Lip Motion Features for Biometric Person Recognition

Lip Motion Features for Biometric Person Recognition

Maycel Isaac Faraj (Halmstad University, Sweden) and Josef Bigun (Halmstad University, Sweden)
Copyright: © 2009 |Pages: 38
DOI: 10.4018/978-1-60566-186-5.ch017


The present chapter reports on the use of lip motion as a stand alone biometric modality as well as a modality integrated with audio speech for identity recognition using digit recognition as a support. First, the auhtors estimate motion vectors from images of lip movements. The motion is modeled as the distribution of apparent line velocities in the movement of brightness patterns in an image. Then, they construct compact lip-motion features from the regional statistics of the local velocities. These can be used as alone or merged with audio features to recognize identity or the uttered digit. The author’s present person recognition results using the XM2VTS database representing the video and audio data of 295 people. Furthermore, we present results on digit recognition when it is used in a text prompted mode to verify the liveness of the user. Such user challenges have the intention to reduce replay attack risks of the audio system.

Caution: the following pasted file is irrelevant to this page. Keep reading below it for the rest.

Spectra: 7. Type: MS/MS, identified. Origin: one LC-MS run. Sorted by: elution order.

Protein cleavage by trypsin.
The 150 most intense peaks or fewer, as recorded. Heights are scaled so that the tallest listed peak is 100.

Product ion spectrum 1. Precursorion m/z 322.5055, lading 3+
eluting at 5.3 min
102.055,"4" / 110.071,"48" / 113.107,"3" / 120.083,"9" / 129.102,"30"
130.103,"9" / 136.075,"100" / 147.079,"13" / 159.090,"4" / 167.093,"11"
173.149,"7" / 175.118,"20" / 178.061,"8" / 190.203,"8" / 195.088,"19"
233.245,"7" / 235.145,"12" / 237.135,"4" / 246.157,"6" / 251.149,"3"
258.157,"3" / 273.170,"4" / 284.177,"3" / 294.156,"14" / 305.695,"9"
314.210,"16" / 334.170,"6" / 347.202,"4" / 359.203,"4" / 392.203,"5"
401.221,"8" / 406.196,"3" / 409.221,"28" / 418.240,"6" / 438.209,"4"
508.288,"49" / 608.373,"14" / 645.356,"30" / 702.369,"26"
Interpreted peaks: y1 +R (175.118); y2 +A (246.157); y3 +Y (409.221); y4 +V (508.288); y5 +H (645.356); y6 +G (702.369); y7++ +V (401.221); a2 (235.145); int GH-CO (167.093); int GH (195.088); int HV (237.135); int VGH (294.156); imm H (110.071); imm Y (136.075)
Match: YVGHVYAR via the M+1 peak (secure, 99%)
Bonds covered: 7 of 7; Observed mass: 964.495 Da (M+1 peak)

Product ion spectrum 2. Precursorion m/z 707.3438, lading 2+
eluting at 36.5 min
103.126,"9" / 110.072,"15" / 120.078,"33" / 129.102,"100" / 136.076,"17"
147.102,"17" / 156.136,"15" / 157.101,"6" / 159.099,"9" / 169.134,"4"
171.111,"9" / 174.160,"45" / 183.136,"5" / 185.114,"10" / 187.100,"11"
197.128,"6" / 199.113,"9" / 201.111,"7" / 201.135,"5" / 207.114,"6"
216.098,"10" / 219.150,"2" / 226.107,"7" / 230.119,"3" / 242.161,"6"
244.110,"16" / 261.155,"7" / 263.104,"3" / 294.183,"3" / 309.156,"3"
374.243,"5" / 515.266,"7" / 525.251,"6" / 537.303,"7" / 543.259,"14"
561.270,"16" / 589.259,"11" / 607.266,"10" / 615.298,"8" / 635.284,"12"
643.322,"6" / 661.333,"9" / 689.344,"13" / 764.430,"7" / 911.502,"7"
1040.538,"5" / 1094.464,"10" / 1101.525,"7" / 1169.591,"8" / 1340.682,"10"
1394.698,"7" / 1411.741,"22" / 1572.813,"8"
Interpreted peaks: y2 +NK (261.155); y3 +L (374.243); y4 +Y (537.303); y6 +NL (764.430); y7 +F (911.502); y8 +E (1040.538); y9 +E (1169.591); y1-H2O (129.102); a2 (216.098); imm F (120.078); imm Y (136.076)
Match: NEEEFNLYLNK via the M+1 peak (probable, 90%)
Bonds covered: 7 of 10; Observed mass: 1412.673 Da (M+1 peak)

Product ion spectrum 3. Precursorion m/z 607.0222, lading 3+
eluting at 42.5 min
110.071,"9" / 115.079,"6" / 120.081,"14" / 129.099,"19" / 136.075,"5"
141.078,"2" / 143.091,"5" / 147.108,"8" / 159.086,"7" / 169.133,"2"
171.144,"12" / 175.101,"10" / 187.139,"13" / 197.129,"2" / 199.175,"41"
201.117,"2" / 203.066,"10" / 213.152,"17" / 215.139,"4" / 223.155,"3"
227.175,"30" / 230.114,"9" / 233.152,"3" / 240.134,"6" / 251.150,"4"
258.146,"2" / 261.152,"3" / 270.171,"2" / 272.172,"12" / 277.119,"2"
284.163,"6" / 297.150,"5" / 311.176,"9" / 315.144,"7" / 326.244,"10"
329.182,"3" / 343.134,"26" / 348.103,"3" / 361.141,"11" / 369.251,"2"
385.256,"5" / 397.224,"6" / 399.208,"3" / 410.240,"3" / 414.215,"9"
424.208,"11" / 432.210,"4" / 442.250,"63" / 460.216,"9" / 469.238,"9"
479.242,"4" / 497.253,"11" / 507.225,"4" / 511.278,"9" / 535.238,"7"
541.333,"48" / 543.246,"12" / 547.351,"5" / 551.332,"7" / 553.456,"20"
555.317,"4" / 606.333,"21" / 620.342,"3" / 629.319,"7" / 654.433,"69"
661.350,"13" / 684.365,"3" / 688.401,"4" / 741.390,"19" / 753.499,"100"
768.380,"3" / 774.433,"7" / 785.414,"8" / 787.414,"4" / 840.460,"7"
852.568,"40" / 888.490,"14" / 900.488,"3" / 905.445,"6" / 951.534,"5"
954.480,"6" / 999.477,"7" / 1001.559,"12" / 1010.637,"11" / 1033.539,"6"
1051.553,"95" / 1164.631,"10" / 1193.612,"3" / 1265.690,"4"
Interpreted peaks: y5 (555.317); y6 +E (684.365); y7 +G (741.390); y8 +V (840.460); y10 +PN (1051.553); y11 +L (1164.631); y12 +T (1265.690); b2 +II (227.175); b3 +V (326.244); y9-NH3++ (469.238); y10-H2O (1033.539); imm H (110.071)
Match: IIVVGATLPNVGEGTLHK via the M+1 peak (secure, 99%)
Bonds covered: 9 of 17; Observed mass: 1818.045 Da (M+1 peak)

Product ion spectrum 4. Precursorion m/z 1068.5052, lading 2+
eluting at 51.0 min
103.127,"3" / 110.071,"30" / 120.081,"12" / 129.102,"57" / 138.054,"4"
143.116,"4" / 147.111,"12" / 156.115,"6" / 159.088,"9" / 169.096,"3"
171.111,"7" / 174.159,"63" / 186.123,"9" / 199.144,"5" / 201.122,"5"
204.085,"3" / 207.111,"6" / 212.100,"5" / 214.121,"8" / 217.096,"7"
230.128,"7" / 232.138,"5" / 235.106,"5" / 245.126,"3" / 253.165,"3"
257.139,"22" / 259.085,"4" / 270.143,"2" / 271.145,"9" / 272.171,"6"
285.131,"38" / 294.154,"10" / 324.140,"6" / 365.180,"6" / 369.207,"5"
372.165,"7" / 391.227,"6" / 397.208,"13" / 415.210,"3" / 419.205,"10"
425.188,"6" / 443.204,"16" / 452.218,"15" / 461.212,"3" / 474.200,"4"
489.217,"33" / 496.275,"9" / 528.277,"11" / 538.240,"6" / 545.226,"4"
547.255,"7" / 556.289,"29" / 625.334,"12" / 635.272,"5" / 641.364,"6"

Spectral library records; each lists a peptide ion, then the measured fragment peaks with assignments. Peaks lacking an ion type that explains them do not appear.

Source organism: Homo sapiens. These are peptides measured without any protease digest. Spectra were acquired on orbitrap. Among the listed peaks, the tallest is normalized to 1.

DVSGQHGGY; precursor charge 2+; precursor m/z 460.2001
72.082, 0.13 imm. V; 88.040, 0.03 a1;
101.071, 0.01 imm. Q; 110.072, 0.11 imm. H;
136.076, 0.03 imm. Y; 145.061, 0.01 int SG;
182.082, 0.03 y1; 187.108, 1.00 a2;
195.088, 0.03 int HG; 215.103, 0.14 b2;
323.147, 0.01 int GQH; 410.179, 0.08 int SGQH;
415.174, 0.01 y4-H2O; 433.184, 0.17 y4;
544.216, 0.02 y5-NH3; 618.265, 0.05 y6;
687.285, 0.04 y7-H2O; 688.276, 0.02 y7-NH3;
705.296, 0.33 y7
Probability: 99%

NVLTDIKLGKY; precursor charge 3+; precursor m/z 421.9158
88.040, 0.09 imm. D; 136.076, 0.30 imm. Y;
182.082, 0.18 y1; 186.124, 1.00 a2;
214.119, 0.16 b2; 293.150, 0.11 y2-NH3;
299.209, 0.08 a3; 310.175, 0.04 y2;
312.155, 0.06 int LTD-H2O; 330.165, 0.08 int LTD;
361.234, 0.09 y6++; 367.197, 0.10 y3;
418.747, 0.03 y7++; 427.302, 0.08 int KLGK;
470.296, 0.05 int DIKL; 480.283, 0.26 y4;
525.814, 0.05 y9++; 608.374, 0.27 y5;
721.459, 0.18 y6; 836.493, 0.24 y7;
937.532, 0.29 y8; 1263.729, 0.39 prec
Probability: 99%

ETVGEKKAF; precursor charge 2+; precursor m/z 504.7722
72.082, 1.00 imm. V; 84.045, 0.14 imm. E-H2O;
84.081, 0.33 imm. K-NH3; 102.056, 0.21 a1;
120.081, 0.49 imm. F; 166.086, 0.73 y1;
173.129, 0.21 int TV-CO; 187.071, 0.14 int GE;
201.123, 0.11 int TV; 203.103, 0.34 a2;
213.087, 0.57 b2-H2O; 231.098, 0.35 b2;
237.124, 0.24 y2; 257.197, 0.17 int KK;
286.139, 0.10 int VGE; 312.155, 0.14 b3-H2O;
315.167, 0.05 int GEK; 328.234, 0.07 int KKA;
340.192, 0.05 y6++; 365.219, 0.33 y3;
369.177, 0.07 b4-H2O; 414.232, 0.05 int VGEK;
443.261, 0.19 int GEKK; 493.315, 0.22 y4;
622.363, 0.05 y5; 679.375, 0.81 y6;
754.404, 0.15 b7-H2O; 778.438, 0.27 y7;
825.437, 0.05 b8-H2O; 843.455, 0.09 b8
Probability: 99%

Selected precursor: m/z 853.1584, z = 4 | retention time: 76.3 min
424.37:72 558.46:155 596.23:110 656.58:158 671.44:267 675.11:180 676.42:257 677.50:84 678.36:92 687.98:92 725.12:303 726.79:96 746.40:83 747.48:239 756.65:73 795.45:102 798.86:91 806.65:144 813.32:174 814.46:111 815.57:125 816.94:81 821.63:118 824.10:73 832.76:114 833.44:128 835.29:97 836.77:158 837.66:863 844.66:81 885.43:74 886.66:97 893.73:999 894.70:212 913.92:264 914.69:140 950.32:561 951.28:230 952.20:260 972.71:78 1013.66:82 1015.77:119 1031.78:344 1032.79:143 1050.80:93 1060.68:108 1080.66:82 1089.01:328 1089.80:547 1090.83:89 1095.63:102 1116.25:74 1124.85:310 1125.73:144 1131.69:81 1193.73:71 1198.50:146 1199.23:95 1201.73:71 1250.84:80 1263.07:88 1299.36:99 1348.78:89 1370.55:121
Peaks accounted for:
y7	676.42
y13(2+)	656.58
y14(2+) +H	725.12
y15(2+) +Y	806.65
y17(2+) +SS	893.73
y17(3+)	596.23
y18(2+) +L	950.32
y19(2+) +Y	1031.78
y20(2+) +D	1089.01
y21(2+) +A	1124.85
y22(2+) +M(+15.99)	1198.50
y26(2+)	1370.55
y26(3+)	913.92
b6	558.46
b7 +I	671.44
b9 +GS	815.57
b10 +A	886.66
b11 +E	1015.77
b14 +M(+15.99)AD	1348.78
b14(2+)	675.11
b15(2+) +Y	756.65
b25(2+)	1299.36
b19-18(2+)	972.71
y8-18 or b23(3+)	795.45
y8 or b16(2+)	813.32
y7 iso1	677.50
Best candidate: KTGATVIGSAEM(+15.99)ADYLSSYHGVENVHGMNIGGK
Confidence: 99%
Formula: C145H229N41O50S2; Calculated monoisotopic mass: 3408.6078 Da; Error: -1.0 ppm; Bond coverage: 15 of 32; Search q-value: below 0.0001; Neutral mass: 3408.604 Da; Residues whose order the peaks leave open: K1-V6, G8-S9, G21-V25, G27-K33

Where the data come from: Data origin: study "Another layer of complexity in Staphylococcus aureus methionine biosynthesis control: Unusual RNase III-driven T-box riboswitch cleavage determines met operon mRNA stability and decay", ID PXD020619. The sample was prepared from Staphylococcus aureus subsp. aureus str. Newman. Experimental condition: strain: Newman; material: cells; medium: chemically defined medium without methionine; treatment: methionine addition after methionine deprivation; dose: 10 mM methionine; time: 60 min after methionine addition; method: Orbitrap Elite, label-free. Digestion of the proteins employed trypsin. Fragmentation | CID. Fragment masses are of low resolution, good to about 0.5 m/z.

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In speech recognition, two widely used terms are phoneme and viseme. The first is the basic linguistic unit and the later is the visually distinguishable speech unit (Luettin (1979)).1 Whereas the use of visemes has been prompted by machine recognition studies, and hence it is in its start stage, the idea of phonemes is old. The science of Phonetics has for example been playing a major role in human language studies. The consonant letters complemented with vocals are approximations of phonemes and the alphabet belongs to greatest inventions of humanity.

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